Quite distinct from the plans for the innovative medicines initiative, a different form of the EU-backed project is already underway that might serve to ease the objections in the clinical trials community to the directive. Under the EU's framework program for support of research of all kinds, a one-year project is aiming to measure and analyze the direct and indirect impact of the directive and related legislation in the EU. Its target is wide-ranging: the impact on all categories of clinical research and on all parties involved—commercial and noncommercial sponsors, ethics committees, and competent authorities. The project is being coordinated by the European Forum for Good Clinical Practice, and involves the European clinical research network (ECRIN), the European cancer research organization (EORTC), the Hospital Clinic of Barcelona, and the ethics committee of the Medical University of Vienna.
"This initiative fits with the need to adapt the current legislation and will help determine the most relevant pathways for improvement," says the project outline. It cites that although the directive's objective was harmonization of the EU regulatory environment for clinical research and improving the protection of participants, "this legislation only protects participants in clinical trials on medicinal products."
In addition, continues the project outline, the directive is indiscriminate in its effects. "It requires almost similar procedures for all types of clinical trials with medicinal products, from registration studies on innovative treatments to studies comparing treatment strategies using marketed drugs or applying minimally invasive procedures." As a result, it concludes "academic institutions and the industry, including smaller firms, face major difficulties in fulfilling their sponsor's responsibilities." It shares EuropaBio's view that the directive's transposition into divergent national legislation missed the harmonization goal and makes multinational trials difficult to perform.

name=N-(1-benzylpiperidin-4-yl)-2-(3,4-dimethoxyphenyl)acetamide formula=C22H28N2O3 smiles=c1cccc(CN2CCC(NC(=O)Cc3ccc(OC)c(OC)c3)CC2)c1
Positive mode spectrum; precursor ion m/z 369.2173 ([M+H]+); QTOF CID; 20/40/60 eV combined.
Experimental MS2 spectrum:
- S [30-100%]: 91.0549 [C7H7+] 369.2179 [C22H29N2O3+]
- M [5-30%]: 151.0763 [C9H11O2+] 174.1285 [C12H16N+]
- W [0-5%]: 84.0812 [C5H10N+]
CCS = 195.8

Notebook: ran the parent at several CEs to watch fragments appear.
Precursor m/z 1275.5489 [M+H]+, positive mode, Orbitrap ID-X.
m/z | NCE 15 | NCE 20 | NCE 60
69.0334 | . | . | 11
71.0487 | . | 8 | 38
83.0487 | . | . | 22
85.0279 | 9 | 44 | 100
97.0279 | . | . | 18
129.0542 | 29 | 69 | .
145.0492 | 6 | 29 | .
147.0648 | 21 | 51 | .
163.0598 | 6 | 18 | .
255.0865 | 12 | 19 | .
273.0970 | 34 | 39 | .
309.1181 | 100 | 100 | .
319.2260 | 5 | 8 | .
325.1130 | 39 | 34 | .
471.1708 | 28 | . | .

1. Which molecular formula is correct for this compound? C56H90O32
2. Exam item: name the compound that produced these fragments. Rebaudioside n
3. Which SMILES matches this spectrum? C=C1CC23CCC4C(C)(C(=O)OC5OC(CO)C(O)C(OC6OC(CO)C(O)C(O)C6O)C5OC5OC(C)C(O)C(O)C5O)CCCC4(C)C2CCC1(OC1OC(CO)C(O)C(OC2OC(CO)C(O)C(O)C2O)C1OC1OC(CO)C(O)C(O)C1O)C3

Against this background, it is instructive to read the section dealing with implementation of the clinical trials directive in the just-published 2008 workplan for the European Medicines Agency. The agency says its objectives and main initiatives in this area are to support the implementation of the directive (and the linked good clinical practice directive that appeared in 2005), and the next phase of incorporating aspects of the new pediatric regulation into Europe's EudraCT database of clinical trials.
As theatre critics say about a show for which they predict a long life, "This one will run and run."
Peter O'Donnell is a freelance journalist who specializes in European health affairs and is based in Brussels, Belgium.